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VanEck expresses smart beta ETF concerns


Jan van Eck, CEO of VanEck writes that the biggest investment opportunity for 2018 remains in emerging markets equities.

“As we entered 2017, US equities had done well for five years, meaning investors were underweight international and emerging markets. Emerging markets have however outperformed dramatically this year and we think it is still early innings for this asset class, which should be some comfort to investors who are worried they have missed the bull run. We however anticipate the rally has a long way to go and this view is easily justified when looking at long-term trends.”

Van Eck points out that emerging market equities are unrecognisable as an asset class compared to half a decade ago. Now almost 70 per cent of many emerging markets indices are targeted towards Asia, almost creating an ‘Asia regional fund’ due to the weighting of China, India, Korea, and Taiwan in these products.

“Another reason we think it is a great opportunity is that cash flow for Asian stocks in 2018 is expected to grow 50 per cent and we think this will be reflected in stock prices. These factors, combined with an expanding population and growing economy activity bode well for the asset class in 2018.

“For us, the beginning of 2017 was all about the concept of ‘Old China’. We had seen tremendous growth in capacity for steel and all other sorts of basic industries in this region, and this was causing a great deal of trade tension with Europe and the U.S, especially following the election of Donald Trump. Xi Jinping has now been confirmed for another term in office and has been applying the brakes to Old China, essentially confirming it is aligned with Western interests in reducing Old China’s capacity through what they call supply side reforms. We believe this is excellent news as it means that China’s traditional supply chain will begin to compete on a fairer economic basis with other countries.

“The upside change in China has been the emergence of so-called ‘New China.’ Growth has been higher than anticipated, but more importantly the stock market in China has turned completely upside down: technology is now the largest sector comprising over 30 per cent of the equity market, and dominated by global giants such as Alibaba, whilst energy and financials, for example, have become less important.  The change people anticipated for a decade finally happened in 2017; New China is now emergent over Old China. This shift will be a key theme for the coming year.”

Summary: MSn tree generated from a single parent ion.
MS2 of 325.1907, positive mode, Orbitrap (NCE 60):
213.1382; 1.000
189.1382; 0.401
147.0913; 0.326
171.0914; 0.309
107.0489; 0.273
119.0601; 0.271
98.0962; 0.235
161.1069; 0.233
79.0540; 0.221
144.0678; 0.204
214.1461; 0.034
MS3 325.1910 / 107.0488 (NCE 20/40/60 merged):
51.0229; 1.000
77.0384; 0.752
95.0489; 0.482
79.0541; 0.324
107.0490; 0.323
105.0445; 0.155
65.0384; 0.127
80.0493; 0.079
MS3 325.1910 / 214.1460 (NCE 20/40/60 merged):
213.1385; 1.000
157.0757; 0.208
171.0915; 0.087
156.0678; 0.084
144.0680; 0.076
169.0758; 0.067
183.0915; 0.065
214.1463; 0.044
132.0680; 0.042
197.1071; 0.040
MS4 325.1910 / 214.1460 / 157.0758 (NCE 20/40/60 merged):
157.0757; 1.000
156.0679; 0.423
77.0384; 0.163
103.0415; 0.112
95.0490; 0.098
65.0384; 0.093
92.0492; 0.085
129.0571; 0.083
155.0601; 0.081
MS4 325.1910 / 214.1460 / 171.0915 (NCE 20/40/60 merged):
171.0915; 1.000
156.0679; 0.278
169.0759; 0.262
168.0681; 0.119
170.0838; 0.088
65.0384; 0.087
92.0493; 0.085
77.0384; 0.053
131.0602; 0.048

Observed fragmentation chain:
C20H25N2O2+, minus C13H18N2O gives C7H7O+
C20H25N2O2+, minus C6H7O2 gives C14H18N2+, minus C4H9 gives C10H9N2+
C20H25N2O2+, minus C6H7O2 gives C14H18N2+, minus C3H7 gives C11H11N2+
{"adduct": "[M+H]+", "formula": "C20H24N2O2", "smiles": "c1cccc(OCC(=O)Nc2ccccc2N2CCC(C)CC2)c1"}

Another concern for van Eck is the low level of volatility which has maintained over 2017. However, he writes that there is a lot of money trading volatility. Estimates, for example from Artemis Capital, the hedge fund, are that there is up to USD2 trillion of trading triggered by volatility.

“This is a significant move. If you are short volatility, or you are writing put options, it is just another way of enhancing yield. Since interest rates are so low globally, people have been searching for yield in all these different kinds of spots. The question is, if volatility suddenly spikes, what will happen to that USD2 trillion? It is a great deal of money. Will it go from being a calming effect on the markets – as the theory goes–  or become an accelerant of more volatility as market participants start taking money out of those trades?”

Van Eck also comments on smart beta, or factor investing, commenting that it is also a concern, but that digital assets cannot be ignored.

“There is a great deal of money chasing ‘smart beta’, or factor investing. This was not commonplace perhaps five years ago but now, there are billions of dollars in single factor ETFs. One worries when investors start behaving or allocating in ways they used not to, is that it either backfires or disappoints them.

“Digital assets however cannot be ignored but such trends as this follow a pattern. Any good investor will look for opportunities and risks in the financial markets which others have not yet seen. It is how Van Eck made the decision to go into gold back in the 1970s: we saw the inflationary trend that was not visible to many. The same logic should be true of digital assets, especially given their potential as a revolutionary technology; ‘peer-to-peer databases’, distributed ledgers could really revolutionise the industry and those who identify the right companies will see strong returns.

“If the technology can be proven then there is of course a significant investment upside, but we also need to be aware of the implications. Digital assets are not a mainstream asset class at this and our advice to investors would be to only take a small position in digital assets on higher risk portfolios. The key area of focus should be on governance. For example, can a crowd-governed database work, as opposed to one run by a private company like Microsoft, or Salesforce Linux is an example of a crowd-sourced software solution that has been very successful.”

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